Grounded in rich ethnographic engagement, Hippert reveals the complexities of race and social hierarchies in the context of international tourists and Haitians living and working in the Dominican Republic. By focusing on local forms of support and mutual aid around food access, Not Even a Grain of Rice, upends our understanding of race relations in the Dominican Republic, revealing the ways that community members support one another across difference.
With rich ethnographic granularity and sensitivity to the everyday experiences and intercultural tensions that characterize neighborhood life for so many in today’s Dominic Republic, Christine Hippert clearly and convincingly shows how matters of race, nationality, subsistence, privilege, and morality all intersect and find expression in the simple act of food shopping at local colmados (corner stores). Before I even finished reading Not Even a Grain of Rice: Buying Food on Credit in the Dominican Republic, I knew that I would be assigning it in my classes.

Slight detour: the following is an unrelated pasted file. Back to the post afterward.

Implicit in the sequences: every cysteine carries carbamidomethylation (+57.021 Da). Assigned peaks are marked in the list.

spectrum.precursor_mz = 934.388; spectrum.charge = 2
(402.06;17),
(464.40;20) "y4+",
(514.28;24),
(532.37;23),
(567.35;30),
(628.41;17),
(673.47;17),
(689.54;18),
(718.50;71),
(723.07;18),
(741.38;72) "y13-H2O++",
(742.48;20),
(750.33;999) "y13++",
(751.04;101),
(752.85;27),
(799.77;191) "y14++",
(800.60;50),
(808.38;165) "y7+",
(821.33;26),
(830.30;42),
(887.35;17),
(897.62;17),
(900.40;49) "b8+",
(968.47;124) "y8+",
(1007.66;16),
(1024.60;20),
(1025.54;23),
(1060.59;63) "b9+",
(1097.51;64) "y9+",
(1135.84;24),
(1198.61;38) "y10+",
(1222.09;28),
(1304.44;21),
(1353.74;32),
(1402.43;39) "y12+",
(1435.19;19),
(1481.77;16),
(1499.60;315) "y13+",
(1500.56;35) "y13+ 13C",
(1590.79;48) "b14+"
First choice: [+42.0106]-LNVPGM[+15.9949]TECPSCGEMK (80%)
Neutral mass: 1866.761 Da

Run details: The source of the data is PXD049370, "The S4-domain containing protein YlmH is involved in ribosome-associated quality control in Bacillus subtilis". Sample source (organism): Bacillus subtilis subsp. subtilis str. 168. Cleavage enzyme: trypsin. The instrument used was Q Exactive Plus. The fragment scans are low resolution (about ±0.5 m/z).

Christine Hippert’s beautifully written book uses vivid ethnographic detail to address poverty, class, gender, race, and racism in the Dominican Republic. Focusing on food shopping in the small stores called colmados, it reveals the navigation of relations between Haitians and Dominicans based on the extension of credit called fiao. Their highly complex relations go beyond race and depend on assessments of people’s responsibility in paying debts and helping others. This fascinating book contributes to food studies, the anthropology of race, and Caribbean studies.